Mental Health in the Workplace

Did you know, 1 in 6 workers in the UK are dealing with a mental health problem such as anxiety, depression or stress? This can have a huge impact on staff performance. Providing effective support for employees is key to aid recovery and return to peak performance.

Poor working environments, including discrimination and inequality, excessive workloads, low job control and job insecurity can affect mental health in the workplace. Other factors outside of work can also affect mental health, whether that be big life changes, family disputes or any personal circumstances.

See below 5 ways an employer can help support mental health in the workplace.


Stop the Stigma

One in five employees felt they couldn’t tell their manager if they were overly stressed at work and less than half of people diagnosed with a mental health condition had told their manager. From this, it is clear to see employees are too scared to tell their manager about a mental health problem, which can cause problems to spiral. This is a massive indicator for employers to create a culture that encourages staff to be open about their mental health and stop the stigma.

Taking proactive steps to create a more open and supporting culture will really help employees feel more confident talking about their mental health and in turn, this can reduce the risks of developing a more serious problem. Key behaviours that managers can use to do this is being approachable and confident about mental health and take steps to normalise conversations about mental health and encourage open dialogue. Regular one to ones are great for building trust and asking staff how they are doing. This can also help to identify any problems early and resolve them.


Start Conversations about Mental Health

Sometimes employers can worry about how to have a conversation with their staff about mental health, but it is so important to raise it to as soon as you notice an employee is struggling, to stop problems from spiralling and having a negative impact on the individual and the company. Some cues that may indicate an employee is struggling could be changes in mood, work output, motivation levels, appearing tired, anxious or withdrawn and changes in eating habits and increased smoking and drinking.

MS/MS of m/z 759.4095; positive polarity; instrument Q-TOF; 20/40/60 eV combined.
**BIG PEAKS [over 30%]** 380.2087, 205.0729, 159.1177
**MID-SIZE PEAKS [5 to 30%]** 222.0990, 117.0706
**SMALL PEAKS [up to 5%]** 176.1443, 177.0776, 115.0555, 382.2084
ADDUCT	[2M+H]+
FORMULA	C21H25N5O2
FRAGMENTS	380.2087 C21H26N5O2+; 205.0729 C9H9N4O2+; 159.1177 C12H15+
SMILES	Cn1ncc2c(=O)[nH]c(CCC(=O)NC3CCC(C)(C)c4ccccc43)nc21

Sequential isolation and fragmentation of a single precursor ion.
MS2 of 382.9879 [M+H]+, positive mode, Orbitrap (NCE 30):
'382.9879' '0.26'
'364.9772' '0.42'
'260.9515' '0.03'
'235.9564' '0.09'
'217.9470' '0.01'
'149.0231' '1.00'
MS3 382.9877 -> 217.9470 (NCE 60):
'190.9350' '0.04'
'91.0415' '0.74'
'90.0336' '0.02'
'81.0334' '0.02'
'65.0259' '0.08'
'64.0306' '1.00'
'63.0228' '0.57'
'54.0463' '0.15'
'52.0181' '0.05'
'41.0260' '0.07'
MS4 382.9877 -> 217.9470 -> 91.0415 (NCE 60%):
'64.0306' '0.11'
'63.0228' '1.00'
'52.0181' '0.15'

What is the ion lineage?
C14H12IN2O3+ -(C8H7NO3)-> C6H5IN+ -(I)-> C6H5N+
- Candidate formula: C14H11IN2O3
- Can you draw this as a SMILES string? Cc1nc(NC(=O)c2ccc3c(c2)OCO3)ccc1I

Sometimes, managers may feel they lack confidence approaching a conversation and instead make it overly formal or escalate it to HR straight away. But all you need to be is approachable, a good listener and empathetic – this will help shape how employees respond when experiencing stress and mental health issues.


Supporting an Employee with Mental Health

Once you have started that conversation, the next step is to develop positive steps to address the factors that the employee is struggling with. Clear policies on workplace adjustments are vital for supporting staff coping and recovering and reducing the length of mental health related absence.

Simple adjustments can be made to an employee’s role or extra support can be given. This is very much tailored to the individual, examples include, perhaps working from home more often, regular breaks, extra leave or phased return.

It is important that employees are not treated differently because of these adjustments, for example, having to keep extra detailed timesheets or be micro-managed as this can damage self-esteem.


Managing an Employee’s Time Off Work

There are times where an employee can be so unwell, they need time off to recover. It is so important that employers manage this well as it is key to shaping how well and how quickly employees can return. To do this, employers should remain proactive and get involved as early as possible, take a person-centred approach and be sensitive to the individuals needs, be positive, professional, supportive and maintain regular contact with the employee during the absence.

Your company may have policies on taking time off work – it should be made clear that staff are treated equally whether they have a physical illness or mental illness. Organisations should support managers in supporting staff when they are off sick.

The way employers manage a period of absence sends a message about the organisation’s values and this has a wider impact than simply on the individual. If it is managed poorly, it can negatively affect the professional relationship and can impact the employee’s confidence to come back to work. This can in turn lead to the loss of a valuable member and damaging a morale in the company.


Managing an Employee’s Return to Work

Return to work interviews can be carried out before the employee returns to work. It is a good idea for managers to explain the return-to-work process, reassure the employee that they are not expected to walk straight back into full time hours or manage a full workload, find out if there is anything in the workplace that can cause stress and discuss solutions, discuss any worries about returning to work and provide reassurance.

The first day back at work can be nerve wracking, managers should ensure it runs as smooth as possible. Establishing together what colleagues are going to be told, meeting at the door or travelling together are ideas that can help make the return less stressful.


Supporting staff with mental health problems not only keeps hold of a valuable employee, it also sends important messages about your organisation’s values. After all, trust and integrity are key drivers of engagement and employers who look out for their staff, reap the benefits of loyalty and commitment from their employees.

Posted by: Phoebe Walden